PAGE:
- Poster presentation
- Open Access
The influence of multiple firing events on the formation and stability of activity patterns in continuous attractor networks
© Lyttle et al; licensee BioMed Central Ltd. 2013
- Published: 8 July 2013
- Persistent Activity
- Neural Field
- Attractor Network
- Inhibitory Population
- Grid Cell Model
Continuous attractor networks have been proposed to explain a variety of phenomena, including working memory and rodent entorhinal grid cells [1, 2]. Typically, such networks consist of spatially-structured lattices of neurons in one or two dimensions with long-range inhibition and short-range excitation, which causes the network activity to spontaneously self-organize into one or more "bumps" of persistent activity. In two-dimensions, the activity patterns often take the form of triangular lattices, which bear a striking resemblance to the spatial patterns observed in recordings of entorhinal grid cells . Rate-based neural field models of attractor networks predict the emergence of stable, stationary patterns [2, 4], whereas simulations of integrate and fire neurons suggest a more complicated dynamical picture. In particular, synaptic timescales appear to play a crucial role [5, 6] in that fast synapses tend to lead to transient, local synchronous activity, thus destabilizing activity patterns. Recent work on a model of V1 suggests that such "multiple firing events" (MFEs) may be a generic, emergent feature of spiking networks . In this work, we investigate whether and how MFEs may affect pattern stability in continuous attractor networks. While the stability of spiking neuron-based attractor networks have been studied previously [5, 6], the models studied to date contain neither seperate excitatory and inhibitory populations nor a mixture of synaptic timescales (as would be expected in more realistic settings), and the effects of these features on pattern stability are not known.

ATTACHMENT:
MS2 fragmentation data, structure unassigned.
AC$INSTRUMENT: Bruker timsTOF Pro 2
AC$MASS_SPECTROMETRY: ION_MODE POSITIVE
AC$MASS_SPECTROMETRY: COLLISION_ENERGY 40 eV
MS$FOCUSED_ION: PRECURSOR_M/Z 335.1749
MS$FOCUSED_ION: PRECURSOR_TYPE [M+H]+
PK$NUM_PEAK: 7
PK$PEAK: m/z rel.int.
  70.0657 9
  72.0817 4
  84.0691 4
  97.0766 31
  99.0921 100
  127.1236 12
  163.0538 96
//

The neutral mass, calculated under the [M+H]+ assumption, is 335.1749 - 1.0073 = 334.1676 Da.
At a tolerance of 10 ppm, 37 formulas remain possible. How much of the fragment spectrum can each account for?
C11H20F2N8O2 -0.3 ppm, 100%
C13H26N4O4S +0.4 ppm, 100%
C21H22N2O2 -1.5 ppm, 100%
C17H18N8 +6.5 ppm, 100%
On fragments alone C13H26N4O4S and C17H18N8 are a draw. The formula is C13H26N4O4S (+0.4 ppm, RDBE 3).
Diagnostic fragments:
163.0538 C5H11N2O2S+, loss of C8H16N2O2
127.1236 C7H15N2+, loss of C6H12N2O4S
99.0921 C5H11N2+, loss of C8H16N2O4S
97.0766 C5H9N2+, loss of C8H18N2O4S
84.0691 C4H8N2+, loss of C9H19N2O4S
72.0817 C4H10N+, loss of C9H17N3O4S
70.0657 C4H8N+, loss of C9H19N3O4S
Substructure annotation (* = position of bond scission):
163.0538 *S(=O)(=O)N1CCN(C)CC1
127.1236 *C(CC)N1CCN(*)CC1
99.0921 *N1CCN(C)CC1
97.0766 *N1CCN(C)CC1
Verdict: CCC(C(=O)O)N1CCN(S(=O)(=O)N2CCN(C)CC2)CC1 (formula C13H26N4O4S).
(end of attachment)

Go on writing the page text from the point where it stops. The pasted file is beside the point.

To investigate these questions, we have implemented continuous attractor networks in both one and two dimensions using spiking, integrate-and-fire neurons with conductance-based synapses and seperate excitatory and inhibitory populations. Through simulations, we systematically assess the effect of MFEs on the formation and stability of spatiotemporal activity patterns ("bumps" and "grids"). We also investigate the effects of multiple synaptic timescales, noise, and network heterogeneity on the stability of these patterns. An overarching goal of this work is to obtain insights into how real neural systems might maintain stable persistent activity states, such as those needed for accurately integrating sensorimotor information. Furthermore, as 2-D attractor networks have been incorporated into a number of recent grid cell models [2, 8], and the stability of grid cell activity may have a significant effect on place fields , understanding the stability of the grid patterns formed by these networks is highly relevant to studies of the rat spatial navigation system.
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